Radical feminism has shaped my worldview, my politics, my relationships, and my work over the past two decades. When I was in my 20s, its approach to things like pornography and prostitution…
On April 12, the Chinese government removed radical feminist groups from a popular social networking website named Douban. Similar to Reddit — which banned feminist groups critical of gender ideology last year…
Jen Izaakson and Tae Kyung Kim report on the growing radical feminist movement inspiring women across South Korea.
Politics exist for people. Without the people, the politics don’t matter. Get it?
“Last Days at Hot Slit” provides a comprehensive view of some of Andrea Dworkin’s most powerful works, imagining a truly radical feminist vision of a world without dominance and subordination.
Raquel Rosario Sanchez interviews two members of Feministas Radicales Independientes de Argentina (FRIA), Maira and Ana. At a meeting organized by Ni Una Menos in February, Ana was physically attacked by a male trans activist.
South Korea’s radical feminists are using a multitude of bold tactics to challenge ongoing misogyny and porn culture in the country.
On the 80th anniversary of Kristallnacht, we must remember women victims of the Holocaust, and defend the legacies and collective memory of our sisters who came before us.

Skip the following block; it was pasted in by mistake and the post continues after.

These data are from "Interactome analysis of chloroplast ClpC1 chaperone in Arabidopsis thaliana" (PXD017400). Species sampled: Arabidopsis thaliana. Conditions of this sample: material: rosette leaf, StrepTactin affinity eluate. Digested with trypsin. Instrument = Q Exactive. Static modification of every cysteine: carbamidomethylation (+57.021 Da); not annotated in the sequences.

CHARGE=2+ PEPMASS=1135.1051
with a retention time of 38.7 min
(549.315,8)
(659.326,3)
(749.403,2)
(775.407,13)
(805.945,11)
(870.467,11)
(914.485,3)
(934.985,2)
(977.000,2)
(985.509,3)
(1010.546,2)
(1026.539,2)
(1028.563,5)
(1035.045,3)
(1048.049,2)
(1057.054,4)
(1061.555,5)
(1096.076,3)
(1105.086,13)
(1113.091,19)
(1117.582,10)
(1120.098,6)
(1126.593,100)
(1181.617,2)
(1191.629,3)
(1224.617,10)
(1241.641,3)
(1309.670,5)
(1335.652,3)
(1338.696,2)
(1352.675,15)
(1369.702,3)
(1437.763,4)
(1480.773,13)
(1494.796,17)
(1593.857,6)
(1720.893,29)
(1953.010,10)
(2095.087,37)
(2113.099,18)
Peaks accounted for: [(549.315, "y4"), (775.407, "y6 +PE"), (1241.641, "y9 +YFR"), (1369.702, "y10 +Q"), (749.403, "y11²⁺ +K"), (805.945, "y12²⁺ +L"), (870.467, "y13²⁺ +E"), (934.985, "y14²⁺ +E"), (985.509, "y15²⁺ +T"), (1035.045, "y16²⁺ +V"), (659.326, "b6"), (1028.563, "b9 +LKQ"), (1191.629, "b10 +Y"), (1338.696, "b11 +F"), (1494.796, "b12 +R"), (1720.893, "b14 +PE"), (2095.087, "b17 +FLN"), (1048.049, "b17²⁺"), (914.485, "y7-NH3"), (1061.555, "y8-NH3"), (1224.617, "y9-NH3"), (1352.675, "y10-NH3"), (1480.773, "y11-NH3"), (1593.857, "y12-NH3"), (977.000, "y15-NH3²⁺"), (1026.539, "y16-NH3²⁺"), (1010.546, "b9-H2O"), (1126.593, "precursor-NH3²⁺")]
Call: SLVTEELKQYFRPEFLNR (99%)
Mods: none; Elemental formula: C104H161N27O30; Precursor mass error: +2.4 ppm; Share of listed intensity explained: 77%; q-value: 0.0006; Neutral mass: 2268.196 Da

Meghan Murphy interviews Renee Gerlich about her ongoing activism in New Zealand and the struggles she’s faced in doing this work.
Young women in South Korea calling themselves “beauty resisters” are fighting back against the powerful and incredibly profitable beauty and cosmetic surgery industries.
When feminists are attacked, liberals and the left either support these attacks or remain silent. Indeed, we are treated as though the attacks are all our fault.
Meghan Murphy interviews Angela C. Wild about the recent Lesbian protest at Pride in London and the state of the LGBT movement today.
Under patriarchy, women have been groomed into a perpetual state of tolerance; today, “tolerance” has been taken up by certain feminists, making it impossible to define a set of collective values or assert shared goals.
While words like “equality,” “diversity,” “inclusion,” and “intersectionality” might sound nice, they don’t address the root problem of patriarchy and they erase feminism’s real aims. On International Women’s Day, let’s remember what feminism is really about.
How did we get to the point where this reduction of women to bodies is accepted and even celebrated — not only among many men but also many women, even among some feminists?